6.5 out of 10
Michael Shannon as Roy
Directed by Jeff Nichols
Midnight Special Review:
Jeff Nichols is the genre film-maker genre fans long for, a writer-director with as sharp an ear for dialogue and mood as an eye for interesting visuals and the ability to spin complicated stories which remain firmly rooted in character. These kinds of filmmakers do not come along often and it’s becoming even rarer to see them handed the reins of a studio film. And the results when it does happen are mixed; more than one director has testified to the fact that greater resources bring more oversight and less freedom to experiment. This isn’t a surprise as experiments by their nature tend to fail more often than they succeed, but they are also where the greatest magic happens and suppressing that can and does lower the bar for achievement. It’s a reality keenly felt in Nichols latest film, Midnight Special, his first studio film and the most plot-focused yet, which emerges as fast-paced and frequently enthralling but also unfortunately shallow.
Beginning, as more than a few of Nichols films have, on a southern back road, Midnight Special catches up with a fleeing automobile whose occupants – Roy (Shannon) and Lucas (Edgerton) – look like they could be refugees from a Flannery O’Connor story of unlucky bank-robbers. What they actually are is the rescuers of a precocious young boy (Lieberher) with supernatural gifts which have made him the focus of a manhunt by both the federal government and the religious cult which holds him up as a messiah. Spouting out map coordinates and blowing up satellites with his mind, young Alton leads his would-be saviors across the back roads of the American south to a fateful location which will hopefully save from all time from the people who want to use him.
If it sounds something like a high-falootin’ version of Escape to Witch Mountain, it sort of is but as with most Nichols films, an overview of the plot doesn’t do justice to the experience of the movie even in a more traditional adventure thriller. Focusing in on the Roy and Alton’s father-son relationship, the film looks slyly at one each requires of the other and to an extent the price required to provide what the other needs. It’s a universally understood dynamic made overt when aliens start coming for your child. Shannon, Nichols go-to leading man, is excellent in making the overt covert again, piling all the joy and fear and pain of fatherhood into knowing looks and subtitle facial tics and refusing to overact even when his son explodes into a beam of light.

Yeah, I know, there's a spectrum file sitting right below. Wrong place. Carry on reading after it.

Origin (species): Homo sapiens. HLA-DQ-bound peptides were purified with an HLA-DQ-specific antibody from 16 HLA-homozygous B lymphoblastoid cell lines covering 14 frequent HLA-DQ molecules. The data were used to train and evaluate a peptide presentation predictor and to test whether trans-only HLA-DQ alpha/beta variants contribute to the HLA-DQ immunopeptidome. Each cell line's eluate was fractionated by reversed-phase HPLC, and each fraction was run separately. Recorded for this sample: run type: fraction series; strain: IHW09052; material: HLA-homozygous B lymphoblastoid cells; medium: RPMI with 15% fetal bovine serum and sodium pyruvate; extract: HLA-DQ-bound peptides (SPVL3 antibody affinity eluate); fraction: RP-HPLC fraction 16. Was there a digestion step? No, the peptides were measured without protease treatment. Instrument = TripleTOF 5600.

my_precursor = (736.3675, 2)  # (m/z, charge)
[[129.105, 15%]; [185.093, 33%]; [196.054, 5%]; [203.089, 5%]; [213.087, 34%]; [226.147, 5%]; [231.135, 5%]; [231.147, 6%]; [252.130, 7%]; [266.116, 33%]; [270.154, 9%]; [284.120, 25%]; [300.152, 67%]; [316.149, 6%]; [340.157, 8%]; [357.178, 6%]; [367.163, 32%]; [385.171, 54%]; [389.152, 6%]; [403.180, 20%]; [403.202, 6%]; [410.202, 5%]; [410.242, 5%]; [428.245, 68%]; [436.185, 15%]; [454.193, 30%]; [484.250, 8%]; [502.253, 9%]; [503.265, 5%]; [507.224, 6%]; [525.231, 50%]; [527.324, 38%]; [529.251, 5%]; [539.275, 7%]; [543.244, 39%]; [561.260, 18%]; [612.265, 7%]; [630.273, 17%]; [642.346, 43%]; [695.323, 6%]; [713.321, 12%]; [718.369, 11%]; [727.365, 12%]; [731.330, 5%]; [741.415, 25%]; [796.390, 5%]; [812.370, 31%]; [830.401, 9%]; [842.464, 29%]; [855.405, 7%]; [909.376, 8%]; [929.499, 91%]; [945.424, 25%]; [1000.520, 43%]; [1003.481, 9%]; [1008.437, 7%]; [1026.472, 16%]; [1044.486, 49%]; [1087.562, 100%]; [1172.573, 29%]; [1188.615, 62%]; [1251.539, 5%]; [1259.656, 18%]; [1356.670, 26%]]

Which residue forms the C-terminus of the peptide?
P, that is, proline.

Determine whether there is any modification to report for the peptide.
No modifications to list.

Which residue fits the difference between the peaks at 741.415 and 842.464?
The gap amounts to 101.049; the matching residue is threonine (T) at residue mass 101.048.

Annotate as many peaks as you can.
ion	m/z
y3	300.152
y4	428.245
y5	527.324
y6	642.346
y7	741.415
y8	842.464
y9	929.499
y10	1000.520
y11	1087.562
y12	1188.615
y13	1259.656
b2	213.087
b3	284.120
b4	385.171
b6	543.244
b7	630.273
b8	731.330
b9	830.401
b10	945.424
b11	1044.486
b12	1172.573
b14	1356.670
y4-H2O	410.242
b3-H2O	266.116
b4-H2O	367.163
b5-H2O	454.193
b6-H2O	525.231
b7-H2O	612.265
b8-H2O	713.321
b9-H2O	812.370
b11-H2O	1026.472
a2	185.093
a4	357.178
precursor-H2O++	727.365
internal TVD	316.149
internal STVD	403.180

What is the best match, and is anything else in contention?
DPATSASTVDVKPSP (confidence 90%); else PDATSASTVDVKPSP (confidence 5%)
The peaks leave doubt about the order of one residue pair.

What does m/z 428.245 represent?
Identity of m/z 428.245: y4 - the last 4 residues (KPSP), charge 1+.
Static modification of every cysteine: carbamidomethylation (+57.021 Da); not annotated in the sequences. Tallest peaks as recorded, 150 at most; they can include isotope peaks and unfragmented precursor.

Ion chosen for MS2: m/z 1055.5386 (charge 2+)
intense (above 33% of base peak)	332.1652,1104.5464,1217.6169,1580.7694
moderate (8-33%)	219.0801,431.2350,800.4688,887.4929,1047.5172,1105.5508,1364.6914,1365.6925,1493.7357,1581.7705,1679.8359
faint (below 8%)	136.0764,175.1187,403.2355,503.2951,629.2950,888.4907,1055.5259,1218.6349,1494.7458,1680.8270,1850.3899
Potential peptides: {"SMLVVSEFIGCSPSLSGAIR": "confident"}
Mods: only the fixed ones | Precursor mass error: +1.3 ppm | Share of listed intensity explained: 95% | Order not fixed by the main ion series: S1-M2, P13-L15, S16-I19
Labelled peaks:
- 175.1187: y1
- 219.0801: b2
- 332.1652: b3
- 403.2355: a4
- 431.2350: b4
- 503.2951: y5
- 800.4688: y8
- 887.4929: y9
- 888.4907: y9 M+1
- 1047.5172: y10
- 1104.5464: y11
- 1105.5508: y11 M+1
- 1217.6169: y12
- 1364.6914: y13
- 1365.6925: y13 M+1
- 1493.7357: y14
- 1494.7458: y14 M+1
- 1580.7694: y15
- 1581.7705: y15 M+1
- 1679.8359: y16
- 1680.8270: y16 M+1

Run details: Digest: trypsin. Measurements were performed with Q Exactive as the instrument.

It’s a feeling Midnight Special could honestly use more of. For all of Nichols’ skill as a writer of characters, he often seems overwhelmed by his own sprawling plot. From the LDS-ish cult Alton is rescued from, and who will do what they must to get him back, to the more typical techno-thriller moments when it switches to the FBI and NSA trying to figure out what is going on (personified by Star Wars’ Adam Driver as ’90s-era Jeff Goldblum) it continually drifts away from its core. Nichols’ ear for character is visible in each of these elements providing great moments like a pair of cult hit men who sit and ponder about how they ended up at the point of life where they were and why they have been asked to do what they’ve been asked to do. But it’s difficult not to feel like we’re paying attention to the wrong part of the film.
It also, for all of its character juggling, is a very masculine affair. While the plight of Alton’s mother (Dunst) and how that fits in with the strange life these people have been cast into is undeniably part of the story, she doesn’t arrive until late and is left frequently a spectator while Roy and Lucas (a criminally-underused Edgerton) do what they must. The greater problem is that these kinds of films require a strong climax to be more than just a series of events and the lighter character work makes that harder to reach. Midnight Special sort of splits the difference, finally running out of steam and resorting to the genre standard of having characters stand around and stare at visual effects with varying degrees of emotional attachment for the audience. Still, for whatever weaknesses Midnight Special does have – and it is one of Nichols’ weaker films to date – what attention it does pay to character and mood raises it above much of its kindred. If it’s not a complete success in its own right, and it’s not, it points the way to better films from Nichols on the horizon, and that is a good thing.